Standing up to a `united front' for the Games
A recent report from SMH suggests that tension could even reach a new high in Beijing with the re-entry of Jiang Zemin in politics. "A central theme in his (Jiang Zemin) letters and speeches to the People's Liberation Army is the need to prepare to fight Taiwanese independence.
Taipei Times: Saturday, Jul 22, 2006 -By Tsai Cheng-chung The 2006 FIFA World Cup having come to a close, the 2008 Summer Olympic Games in Beijing will be the next global event to take center stage.
When dealing with international athletic competitions, the Cabinet must establish a rapid response unit spanning the Chinese Taipei Olympic Committee, the Ministry of Foreign Affairs and the Mainland Affairs Council.
I have a number of observations to make about how China is going to take advantage of its hosting of the Olympics to prevent Taiwan from asserting its sovereignty.
First, since Hong Kong's reversion to China in 1997, Beijing has strengthened its "united front" strategy against Taiwan.
Take Chinese television for example: China's State Administration of Radio, Film and Television has ordered that "Taiwan, China" be displayed when the names of Taiwanese actors or actresses are displayed on Taiwanese TV shows broadcast in China.
In addition, in 2003, China's Ministry of Public Security also started granting Taiwanese citizens Chinese identification cards and passports in an attempt to negate the legitimacy of documents issued by the Taiwanese government.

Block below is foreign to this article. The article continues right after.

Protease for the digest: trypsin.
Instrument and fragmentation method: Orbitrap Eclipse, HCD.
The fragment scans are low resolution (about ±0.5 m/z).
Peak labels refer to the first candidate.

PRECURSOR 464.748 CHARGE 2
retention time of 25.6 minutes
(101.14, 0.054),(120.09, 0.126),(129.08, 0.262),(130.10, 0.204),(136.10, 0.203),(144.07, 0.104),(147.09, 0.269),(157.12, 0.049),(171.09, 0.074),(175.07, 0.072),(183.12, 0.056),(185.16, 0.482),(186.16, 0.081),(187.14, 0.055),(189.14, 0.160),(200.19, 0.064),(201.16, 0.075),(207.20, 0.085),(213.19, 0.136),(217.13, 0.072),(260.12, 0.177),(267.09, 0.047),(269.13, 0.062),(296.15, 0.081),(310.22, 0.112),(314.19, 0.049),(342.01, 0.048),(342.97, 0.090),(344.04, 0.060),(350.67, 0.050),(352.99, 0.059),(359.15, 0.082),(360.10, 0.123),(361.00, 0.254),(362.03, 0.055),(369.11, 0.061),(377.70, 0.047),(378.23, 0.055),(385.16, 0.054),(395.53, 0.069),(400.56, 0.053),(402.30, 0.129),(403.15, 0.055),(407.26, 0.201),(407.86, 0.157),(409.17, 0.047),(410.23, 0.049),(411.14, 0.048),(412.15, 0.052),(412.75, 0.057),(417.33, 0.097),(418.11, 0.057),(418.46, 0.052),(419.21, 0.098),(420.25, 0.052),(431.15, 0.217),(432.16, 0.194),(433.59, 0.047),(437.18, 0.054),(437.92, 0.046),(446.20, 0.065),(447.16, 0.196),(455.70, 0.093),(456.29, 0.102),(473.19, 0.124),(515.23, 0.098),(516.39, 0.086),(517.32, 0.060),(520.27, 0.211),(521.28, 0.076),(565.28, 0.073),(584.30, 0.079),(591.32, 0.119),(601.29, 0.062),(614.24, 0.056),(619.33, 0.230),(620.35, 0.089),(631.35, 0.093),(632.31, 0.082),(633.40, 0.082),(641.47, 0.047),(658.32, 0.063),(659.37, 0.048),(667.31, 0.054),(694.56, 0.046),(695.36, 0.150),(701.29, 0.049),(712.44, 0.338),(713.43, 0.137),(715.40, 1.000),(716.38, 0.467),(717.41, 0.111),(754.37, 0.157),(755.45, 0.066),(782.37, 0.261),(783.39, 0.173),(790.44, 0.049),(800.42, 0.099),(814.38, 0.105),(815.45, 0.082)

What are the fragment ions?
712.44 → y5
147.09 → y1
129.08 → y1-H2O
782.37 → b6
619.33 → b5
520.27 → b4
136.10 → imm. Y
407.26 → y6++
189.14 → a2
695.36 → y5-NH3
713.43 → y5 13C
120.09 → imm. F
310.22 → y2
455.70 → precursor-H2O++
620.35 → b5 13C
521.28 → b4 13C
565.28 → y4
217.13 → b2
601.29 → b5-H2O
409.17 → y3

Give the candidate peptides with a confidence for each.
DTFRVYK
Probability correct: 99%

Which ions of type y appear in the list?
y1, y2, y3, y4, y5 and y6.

Second, the Chinese media present only very negative coverage of the democratization of Taiwan, branding demonstrations aimed at protecting Taiwan's democracy as a beast endangering social stability and the nation's prosperity.
In this regard, Beijing is not selective about the targets of its mockery, lashing out at both the pan-green and pan-blue camps, the president and borough chiefs, and using defamation and satire to mislead the Chinese people while ignoring their aspirations to democracy and human rights.
Taiwan's temporary economic slump following its economic transformation over the past few years is described as a sign that Taiwan's growing economic reliance on China is unavoidable, that blood is thicker than water and that any anti-China/pro-Taiwan sentiment is doomed.
Third, "Chinese Taipei" is the name that Taiwan has used in past olympic games. To speed up the annexation of Taiwan and unify the ideological education of its people, China has for many years used the epithet "the team from Taipei, China" in sports broadcasts and even included Taiwanese gold medals in the national total medal count for China.
When Taiwan's Olympic team enters the stadium during the 2008 Olympic Games, Chinese sports reporters will call Taiwan's Olympic delegation "the team from Taipei, China" or declare that Taiwan is part of China. How should Taiwan respond to a situation like this?
Fourth, 2008 will be an eventful year. In March, prior to the Olympic Games in Beijing in July, Taiwan will hold its next presidential election, and the new president will take office in May.
When the Chinese Nationalist Party (KMT) was in power, Taiwan's representative to the General Agreement on Tariffs and Trade (GATT) Shirley Kuo took action to show China that Taiwan was not merely a local government of China.
If "Chinese Taipei" is described as the "team from Taipei, China" at the 2008 Olympic Games, I hope that Taiwanese people and the media will not equate "Taiwan, China" with "the Republic of China on Taiwan."
Kilgour fights the organ harvest: Edmontonian stirs international fight with China